I was once an orthodox believer in the power of time-out—the practice of having a child sit in a somewhat isolated chair for five minutes or so immediately after said child has misbehaved. I promoted time-out in this column, my books, and my public presentations. Used consistently, I said, it should take care of just about any discipline problem. I especially liked the fact that time-out was painless yet still unpleasant enough to a young child to cause him restraint the next time he was inclined to step out of line.
I would recommend time-out to parents who were dealing with an errant child and almost invariably receive, a week or two later, a glowing report. If I dare claim—and I’m by no means proud of it—I probably did more to popularize time-out than anyone in the known universe, even the earth. From sea to shining sea I carried the good news: Armed with but a chair, a timer, and a short list of misbehavior, anyone could have a well-behaved child! Hoo-hah!
Then I began hearing (or finally started paying attention to) disturbing reports of children who responded well to time out for a few weeks and began backsliding. Not to be undone, I flippantly attributed these reports to parents who’d gotten lazy and inconsistent. Then parents began telling me of children who would sit in time-out for the requisite length of time, get up, and immediately misbehave. Then I heard of children who would cooperate with the procedure for a few days to a few weeks and then suddenly begin refusing to cooperate and stood their ground and things in the family grew worse than ever before. These were followed by stories of children who would sit in time-out and scream bloody murder, repeatedly slam their time-out chairs into walls, slide their chairs from room to room, or some equally inventive combination thereof.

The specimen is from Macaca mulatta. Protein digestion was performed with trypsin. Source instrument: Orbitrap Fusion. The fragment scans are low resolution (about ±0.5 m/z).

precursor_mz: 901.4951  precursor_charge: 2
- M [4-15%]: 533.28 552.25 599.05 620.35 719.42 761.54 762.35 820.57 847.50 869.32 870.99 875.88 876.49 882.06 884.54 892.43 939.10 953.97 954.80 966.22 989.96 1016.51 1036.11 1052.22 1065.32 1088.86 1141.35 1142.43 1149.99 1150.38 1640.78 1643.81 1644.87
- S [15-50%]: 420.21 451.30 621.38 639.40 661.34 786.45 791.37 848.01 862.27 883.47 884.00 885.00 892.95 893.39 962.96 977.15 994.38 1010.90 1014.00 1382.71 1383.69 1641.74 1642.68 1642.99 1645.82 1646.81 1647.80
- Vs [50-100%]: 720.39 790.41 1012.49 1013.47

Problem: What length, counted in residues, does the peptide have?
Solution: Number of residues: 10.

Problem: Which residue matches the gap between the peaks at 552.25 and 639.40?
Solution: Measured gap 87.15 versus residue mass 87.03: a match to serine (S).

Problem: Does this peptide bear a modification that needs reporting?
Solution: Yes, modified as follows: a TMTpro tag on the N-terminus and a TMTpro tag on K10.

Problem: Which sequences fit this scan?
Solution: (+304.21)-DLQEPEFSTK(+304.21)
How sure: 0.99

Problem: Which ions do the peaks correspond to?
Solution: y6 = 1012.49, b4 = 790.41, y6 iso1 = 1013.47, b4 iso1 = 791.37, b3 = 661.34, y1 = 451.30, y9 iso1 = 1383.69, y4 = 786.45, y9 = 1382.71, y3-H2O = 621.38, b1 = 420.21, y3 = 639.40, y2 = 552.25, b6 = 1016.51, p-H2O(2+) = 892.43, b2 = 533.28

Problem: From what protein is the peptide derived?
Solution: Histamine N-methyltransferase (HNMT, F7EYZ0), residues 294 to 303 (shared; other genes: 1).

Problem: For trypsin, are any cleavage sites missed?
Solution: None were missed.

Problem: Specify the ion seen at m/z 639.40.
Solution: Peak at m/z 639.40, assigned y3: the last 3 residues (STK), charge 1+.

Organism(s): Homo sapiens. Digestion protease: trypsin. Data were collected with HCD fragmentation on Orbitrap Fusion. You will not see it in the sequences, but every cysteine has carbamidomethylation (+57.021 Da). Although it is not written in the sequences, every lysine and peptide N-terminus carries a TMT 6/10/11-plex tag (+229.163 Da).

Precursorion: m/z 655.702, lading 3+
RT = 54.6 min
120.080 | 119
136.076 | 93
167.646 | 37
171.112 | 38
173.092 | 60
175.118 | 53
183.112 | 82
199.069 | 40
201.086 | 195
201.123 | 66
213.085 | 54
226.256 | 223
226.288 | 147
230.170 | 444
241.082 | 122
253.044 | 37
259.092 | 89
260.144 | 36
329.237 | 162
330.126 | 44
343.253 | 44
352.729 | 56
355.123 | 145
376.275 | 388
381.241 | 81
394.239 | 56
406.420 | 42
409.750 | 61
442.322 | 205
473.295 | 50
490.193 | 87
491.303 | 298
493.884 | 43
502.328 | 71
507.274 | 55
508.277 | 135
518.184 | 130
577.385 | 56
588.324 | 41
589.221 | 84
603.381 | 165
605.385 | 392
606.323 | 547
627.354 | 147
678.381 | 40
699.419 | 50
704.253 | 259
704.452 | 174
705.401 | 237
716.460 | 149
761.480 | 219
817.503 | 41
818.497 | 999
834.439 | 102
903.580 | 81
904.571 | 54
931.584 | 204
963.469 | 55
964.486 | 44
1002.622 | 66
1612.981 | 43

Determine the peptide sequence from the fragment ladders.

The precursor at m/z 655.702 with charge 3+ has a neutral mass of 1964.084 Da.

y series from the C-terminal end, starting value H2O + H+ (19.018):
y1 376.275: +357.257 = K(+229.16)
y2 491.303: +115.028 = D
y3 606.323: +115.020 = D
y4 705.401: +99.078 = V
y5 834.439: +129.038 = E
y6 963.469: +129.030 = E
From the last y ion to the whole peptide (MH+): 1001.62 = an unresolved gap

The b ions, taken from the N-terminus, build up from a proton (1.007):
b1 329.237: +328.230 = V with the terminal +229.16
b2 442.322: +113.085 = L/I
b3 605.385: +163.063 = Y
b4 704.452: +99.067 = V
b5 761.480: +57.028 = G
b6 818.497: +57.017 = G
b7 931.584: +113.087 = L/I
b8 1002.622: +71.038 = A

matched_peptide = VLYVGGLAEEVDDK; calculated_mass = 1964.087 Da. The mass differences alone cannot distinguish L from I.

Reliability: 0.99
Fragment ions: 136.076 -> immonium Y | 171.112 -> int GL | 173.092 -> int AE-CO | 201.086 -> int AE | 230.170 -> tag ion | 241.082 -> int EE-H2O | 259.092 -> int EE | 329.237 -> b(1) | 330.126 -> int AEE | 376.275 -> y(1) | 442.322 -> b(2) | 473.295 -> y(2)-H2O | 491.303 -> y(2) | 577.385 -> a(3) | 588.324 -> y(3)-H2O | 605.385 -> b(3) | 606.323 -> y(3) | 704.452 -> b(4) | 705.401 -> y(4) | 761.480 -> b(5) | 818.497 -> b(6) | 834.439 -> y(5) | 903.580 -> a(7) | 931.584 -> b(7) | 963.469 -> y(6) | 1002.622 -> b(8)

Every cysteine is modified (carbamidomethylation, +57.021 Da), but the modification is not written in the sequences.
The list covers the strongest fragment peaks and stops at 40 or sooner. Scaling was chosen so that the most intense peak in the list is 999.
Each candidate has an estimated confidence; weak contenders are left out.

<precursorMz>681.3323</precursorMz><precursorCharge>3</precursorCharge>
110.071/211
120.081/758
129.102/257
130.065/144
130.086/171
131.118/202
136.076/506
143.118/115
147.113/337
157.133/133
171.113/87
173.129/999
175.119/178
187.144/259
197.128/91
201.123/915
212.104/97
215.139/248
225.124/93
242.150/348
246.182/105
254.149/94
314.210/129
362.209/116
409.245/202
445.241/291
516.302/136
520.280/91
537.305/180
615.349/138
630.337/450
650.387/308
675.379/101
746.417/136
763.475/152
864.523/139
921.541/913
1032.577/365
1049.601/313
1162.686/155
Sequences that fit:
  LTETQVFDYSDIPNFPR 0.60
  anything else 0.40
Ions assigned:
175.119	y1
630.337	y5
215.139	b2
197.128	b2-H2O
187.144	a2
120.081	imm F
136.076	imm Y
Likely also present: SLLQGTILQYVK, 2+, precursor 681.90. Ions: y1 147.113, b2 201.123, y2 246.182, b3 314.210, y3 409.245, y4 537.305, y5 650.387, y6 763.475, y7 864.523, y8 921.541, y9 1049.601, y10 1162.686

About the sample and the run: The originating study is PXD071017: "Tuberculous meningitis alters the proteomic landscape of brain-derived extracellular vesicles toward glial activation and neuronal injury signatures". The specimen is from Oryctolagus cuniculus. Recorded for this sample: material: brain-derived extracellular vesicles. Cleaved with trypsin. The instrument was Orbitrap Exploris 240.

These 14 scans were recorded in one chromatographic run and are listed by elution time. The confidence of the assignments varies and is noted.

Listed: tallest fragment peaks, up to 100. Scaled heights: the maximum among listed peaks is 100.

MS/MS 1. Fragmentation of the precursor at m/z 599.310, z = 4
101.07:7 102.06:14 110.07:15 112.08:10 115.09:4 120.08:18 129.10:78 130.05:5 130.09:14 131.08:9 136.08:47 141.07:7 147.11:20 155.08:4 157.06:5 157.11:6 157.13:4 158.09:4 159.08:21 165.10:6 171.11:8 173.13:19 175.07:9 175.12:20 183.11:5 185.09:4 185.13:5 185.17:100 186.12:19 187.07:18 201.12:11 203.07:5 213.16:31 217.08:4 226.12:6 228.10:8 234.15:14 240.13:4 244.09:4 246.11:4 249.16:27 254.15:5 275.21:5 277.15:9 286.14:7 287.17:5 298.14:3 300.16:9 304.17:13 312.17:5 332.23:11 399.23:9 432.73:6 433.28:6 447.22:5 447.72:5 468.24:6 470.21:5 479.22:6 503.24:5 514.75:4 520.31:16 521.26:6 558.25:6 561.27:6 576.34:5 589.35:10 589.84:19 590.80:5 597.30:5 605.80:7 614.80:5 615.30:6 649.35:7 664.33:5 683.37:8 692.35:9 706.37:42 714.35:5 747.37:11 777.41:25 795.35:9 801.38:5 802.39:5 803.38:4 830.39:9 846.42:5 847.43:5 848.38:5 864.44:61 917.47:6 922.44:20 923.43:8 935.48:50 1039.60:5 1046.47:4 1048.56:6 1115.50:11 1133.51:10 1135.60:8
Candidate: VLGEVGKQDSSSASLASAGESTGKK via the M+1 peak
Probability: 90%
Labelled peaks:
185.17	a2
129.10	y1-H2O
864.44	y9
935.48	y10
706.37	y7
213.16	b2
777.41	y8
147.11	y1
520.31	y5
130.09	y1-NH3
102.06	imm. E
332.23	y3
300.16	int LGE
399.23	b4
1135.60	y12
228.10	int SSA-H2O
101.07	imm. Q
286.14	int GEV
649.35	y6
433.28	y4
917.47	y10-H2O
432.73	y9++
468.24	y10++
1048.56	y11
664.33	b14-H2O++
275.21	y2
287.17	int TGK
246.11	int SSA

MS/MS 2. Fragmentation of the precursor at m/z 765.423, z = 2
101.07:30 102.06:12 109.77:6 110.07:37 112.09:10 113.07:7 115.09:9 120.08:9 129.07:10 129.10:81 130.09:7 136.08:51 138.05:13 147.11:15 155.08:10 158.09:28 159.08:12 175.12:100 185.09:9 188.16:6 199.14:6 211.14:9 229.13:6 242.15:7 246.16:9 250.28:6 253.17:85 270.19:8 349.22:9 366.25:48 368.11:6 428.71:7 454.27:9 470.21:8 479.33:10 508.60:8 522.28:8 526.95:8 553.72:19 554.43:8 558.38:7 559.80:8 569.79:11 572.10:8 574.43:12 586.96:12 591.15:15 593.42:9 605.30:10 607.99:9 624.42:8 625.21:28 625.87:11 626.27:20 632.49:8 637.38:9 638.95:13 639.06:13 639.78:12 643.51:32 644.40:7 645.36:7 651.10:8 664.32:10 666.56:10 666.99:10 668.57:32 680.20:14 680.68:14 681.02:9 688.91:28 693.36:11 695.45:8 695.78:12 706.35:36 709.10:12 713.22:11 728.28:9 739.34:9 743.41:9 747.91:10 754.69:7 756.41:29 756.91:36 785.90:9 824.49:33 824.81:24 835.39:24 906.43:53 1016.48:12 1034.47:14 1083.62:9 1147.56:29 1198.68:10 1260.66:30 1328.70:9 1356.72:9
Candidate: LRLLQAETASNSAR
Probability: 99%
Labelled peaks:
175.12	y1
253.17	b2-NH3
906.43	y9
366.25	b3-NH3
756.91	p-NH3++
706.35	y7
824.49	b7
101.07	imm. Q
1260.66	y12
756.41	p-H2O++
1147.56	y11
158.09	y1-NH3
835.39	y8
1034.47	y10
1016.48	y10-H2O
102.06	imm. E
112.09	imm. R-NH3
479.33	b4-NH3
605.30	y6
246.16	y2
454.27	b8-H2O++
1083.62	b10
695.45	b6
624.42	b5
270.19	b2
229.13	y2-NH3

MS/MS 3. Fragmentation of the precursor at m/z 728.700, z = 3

Finally, it came to me that it was impossible for parents to apply time-out consistently, and that children intuited this rather quickly. It could not be used if a child misbehaved just when his or her parent needed to exit the house quickly to make an appointment, or the family was in the car or a public place or someone else’s home. So, guess when these kids began doling out most of their misbehaviors?
I also realized—I suppose I qualify as a slow learner—that to many a pre-delinquent child (which they all are) time-out was nothing more than a nuisance. It was the epitome of attempting to thwart off a charging elephant with a flyswatter.
The fact is, time out works for a short period of time with almost all misbehaving children. Its novelty upends them, for a while, but wears off quickly. In the long run, it is nothing more than a minor inconvenience, especially for a child who is highly defiant.
I concluded: Time-out works with children who are already reasonably well behaved. But then, so does just about anything, including a firm verbal reprimand. As regards chronically ill-behaved children, however, time-out is insufficiently persuasive.